Worldwide Locations

Worldwide Locations

Interview: Filmmaker Explores Effects of Climate Change on Seaside Brothel Village




In Bad Weather, a new documentary produced by ZDF/Arte and Cornbread Films, Italian director Giovanni Giommi explores the sinking seaside community on Bangladesh's Banishanta Island, where the women make their living as sex workers, raising their families the only way they know how. The threats of cyclones and flooding don't weigh on the minds of these women, whose primary concerns are making their money, feeding their families, and surviving to the next day

Assisted by Bengali journalist Qurratul Tahmina, Giommi documented the lives of three women in the Banishanta community. An architecture major in college, Giommi has since become a prolific independent filmmaker following his time at the Civic School of Cinema in Milan, directing documentary films and TV series for the main broadcast networks in Italy.

Screened at several international film festivals in Europe, Bad Weather makes its American premiere this Sunday, December 2, at the 2012 Margaret Mead Film Festival in New York City, co-presented by the American Museum of Natural History and Asia Society.

Giommi answered AsiaBlog's questions on his film via email. 

In the process of developing this project, what was it about this community that piqued your interest?

When I first started to research for a project, I was looking for a community that was endangered by the effects of climate change. I looked to Bangladesh as it is one of the countries most exposed to climate change in the world; it is only 15 meters above sea level. I was assisted by Qurratul Tahmina, a female Bengali journalist, and we started to research the communities of people living on the banks of the main rivers in Bangladesh. Qurratul had a lot of experience working with the socially marginalized groups of Bangladesh, so this naturally took us to visit Banishanta, a tiny island made of mud in front of the Pashur River, where a community of sex workers work and live with their families. The island was a fragile and dangerous place exposed to the violence of the weather. The first time I arrived on the island, it was sunset and the imam was calling the evening prayer. I immediately understood the tragic beauty and vulnerability of this isolated place. 

When I started to develop the story and the characters for the film I saw that these women were not even aware of climate  change and what it meant. Therefore my intention of the film naturally adapted to talk about this community of women and make a collective portrait of their lives and focus on more universal themes; love, human rights, and childhood neglect.

When talking about love I presented the story of Khadija and Sohel, a young married couple on the island. Khadija was a sex worker and Sohel worked transporting the clients to her with his boat. To speak of human rights I presented the story of Razia, also a sex worker and a political leader of this community. Finally, to present the issue of neglected childhood, I told it through Shephali and her young 8-year-old daughter, Shabana, who lives with her on the island.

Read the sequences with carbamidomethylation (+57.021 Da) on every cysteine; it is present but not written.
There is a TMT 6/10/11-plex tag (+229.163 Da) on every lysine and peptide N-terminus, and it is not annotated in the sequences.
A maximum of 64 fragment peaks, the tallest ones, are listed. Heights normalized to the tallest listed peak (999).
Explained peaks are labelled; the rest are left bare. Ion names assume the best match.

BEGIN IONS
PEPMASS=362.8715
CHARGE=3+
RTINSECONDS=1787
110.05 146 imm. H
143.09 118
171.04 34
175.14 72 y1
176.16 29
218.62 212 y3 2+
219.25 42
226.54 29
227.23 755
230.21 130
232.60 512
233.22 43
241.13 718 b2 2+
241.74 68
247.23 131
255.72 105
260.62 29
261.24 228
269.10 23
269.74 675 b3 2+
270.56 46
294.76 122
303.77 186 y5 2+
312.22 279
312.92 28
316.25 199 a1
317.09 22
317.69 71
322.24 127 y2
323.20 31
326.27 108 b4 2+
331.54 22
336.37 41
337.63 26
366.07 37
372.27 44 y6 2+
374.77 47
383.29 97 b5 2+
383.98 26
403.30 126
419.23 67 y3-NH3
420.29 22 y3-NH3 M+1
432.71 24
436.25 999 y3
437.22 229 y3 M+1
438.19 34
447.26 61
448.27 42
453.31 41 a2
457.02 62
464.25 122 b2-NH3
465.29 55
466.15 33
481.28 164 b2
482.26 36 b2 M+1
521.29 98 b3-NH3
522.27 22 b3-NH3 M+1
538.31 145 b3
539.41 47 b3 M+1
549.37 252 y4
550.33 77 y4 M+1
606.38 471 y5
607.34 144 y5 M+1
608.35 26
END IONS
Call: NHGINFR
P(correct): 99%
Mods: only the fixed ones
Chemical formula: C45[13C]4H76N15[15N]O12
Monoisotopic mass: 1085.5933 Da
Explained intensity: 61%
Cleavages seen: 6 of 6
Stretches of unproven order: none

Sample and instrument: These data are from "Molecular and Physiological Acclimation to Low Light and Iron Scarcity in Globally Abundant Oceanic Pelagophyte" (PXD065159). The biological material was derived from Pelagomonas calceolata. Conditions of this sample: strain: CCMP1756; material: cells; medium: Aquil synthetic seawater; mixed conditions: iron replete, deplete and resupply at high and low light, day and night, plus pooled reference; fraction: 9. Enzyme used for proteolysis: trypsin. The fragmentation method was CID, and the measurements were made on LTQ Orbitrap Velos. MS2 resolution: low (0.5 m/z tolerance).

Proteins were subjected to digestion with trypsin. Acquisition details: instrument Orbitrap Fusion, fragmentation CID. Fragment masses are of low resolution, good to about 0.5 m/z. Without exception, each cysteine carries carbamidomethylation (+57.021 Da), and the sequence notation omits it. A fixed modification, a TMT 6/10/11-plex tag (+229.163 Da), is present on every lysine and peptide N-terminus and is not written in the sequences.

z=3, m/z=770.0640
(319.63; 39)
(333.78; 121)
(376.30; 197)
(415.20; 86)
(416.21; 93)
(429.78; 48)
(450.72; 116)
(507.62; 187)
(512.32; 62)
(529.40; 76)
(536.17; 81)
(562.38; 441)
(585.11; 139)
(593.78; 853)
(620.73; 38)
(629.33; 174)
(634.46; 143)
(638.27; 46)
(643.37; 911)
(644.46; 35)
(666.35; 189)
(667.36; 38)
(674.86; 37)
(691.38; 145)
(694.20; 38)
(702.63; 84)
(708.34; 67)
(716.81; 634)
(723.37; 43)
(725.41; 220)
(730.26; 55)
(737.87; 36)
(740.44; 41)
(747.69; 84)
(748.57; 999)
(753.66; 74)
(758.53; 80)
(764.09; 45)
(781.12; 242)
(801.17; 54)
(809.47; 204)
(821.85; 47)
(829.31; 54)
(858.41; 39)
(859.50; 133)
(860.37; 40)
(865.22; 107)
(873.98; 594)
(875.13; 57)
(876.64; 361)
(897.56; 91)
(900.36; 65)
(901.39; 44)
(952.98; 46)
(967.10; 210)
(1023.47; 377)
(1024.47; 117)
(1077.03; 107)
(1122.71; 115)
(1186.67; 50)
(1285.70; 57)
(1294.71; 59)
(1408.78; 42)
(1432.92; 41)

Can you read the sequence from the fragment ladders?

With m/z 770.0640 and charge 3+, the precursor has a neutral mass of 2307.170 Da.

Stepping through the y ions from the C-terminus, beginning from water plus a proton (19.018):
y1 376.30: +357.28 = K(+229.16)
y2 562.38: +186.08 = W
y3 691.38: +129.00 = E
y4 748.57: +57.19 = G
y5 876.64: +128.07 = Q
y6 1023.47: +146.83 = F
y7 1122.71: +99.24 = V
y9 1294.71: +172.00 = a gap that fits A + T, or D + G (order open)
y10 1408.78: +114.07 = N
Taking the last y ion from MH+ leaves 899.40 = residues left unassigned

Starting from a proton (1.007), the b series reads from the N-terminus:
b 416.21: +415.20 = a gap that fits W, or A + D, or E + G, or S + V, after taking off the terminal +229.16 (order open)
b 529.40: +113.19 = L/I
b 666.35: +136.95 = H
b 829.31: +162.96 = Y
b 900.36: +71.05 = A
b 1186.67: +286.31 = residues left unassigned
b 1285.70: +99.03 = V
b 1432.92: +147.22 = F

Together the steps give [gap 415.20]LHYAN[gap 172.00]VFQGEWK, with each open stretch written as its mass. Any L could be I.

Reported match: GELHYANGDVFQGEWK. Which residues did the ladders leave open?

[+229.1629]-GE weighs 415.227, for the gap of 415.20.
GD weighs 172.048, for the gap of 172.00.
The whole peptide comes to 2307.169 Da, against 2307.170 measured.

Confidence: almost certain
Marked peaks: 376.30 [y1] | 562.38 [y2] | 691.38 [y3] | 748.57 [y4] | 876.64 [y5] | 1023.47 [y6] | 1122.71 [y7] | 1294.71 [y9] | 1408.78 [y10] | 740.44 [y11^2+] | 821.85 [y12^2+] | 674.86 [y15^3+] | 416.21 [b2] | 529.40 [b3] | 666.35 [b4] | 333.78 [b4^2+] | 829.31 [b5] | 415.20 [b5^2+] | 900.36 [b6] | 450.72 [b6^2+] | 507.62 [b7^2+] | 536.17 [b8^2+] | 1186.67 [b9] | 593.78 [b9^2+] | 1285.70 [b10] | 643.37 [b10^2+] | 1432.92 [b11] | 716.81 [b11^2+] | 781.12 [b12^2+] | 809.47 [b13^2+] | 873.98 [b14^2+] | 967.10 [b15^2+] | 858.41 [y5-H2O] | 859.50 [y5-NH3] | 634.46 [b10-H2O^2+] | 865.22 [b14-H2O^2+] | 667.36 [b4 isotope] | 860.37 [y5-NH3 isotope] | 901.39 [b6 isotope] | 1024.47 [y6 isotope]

But at one point when I was filming all of these  stories, the "mad man" of the island, Ismail, strongly attracted my attention. I quickly realized his madness took him to a spiritual state and separated him away from all the urgencies the female sex workers had to deal with on a daily basis, like food, money, and customers. I realized he was the collective memory of the island — he repeatedly spoke of the past tragedies such as the cyclones and floods and he was constantly telling the community of his predictions of the future tragedies to come. Ismail gave me the window to introduce climate change in the only way I could, through his visions and poetic prophecies. Is Ismail's prophecy a question that concerns us all?

How do the projected long-term effects of weather conditions on the island affect the sustainability of this community?

The future of the island is already compromised, the sea level will keep rising and in the following decades one-third of Bangladesh will be submerged. Banishanta Island and Sundurban will disappear. Unfortunately, the community of sex workers is not aware of the dangers as the urgent problems that the sex workers have to face day after day force them to only think about climate change when a catastrophe has already happened.

Was it difficult to get the community on board with the documentary? How did you approach them with the idea of the project?

The most important link was my introduction to the community through Qurratul, the Bengali journalist. To be introduced by a woman in her position was very important; it meant that I was accepted as a friend of the community and not as a foreigner or a client. Following my initial introduction, I had to then develop friendships and honest relationships with the community. They understood my intention and I understood their urgencies. At the initial stages of filming, I spoke to the community about my ideas and fron then on I was able to follow them, respectfully, on a day-to-day basis and build the story.

What were some of your most memorable moments while filming the documentary?

When we were shooting from the helicopter, it was incredible  to see Banishanta Island in the middle of the water — all the women came out to watch us, and at that moment I realized how fragile the island was and how heroic these women are to try and survive here and defend their dignity.

Do you have an ideal audience for this documentary? People who might be inspired to take action, for instance?

I think the topics of this film can touch anyone.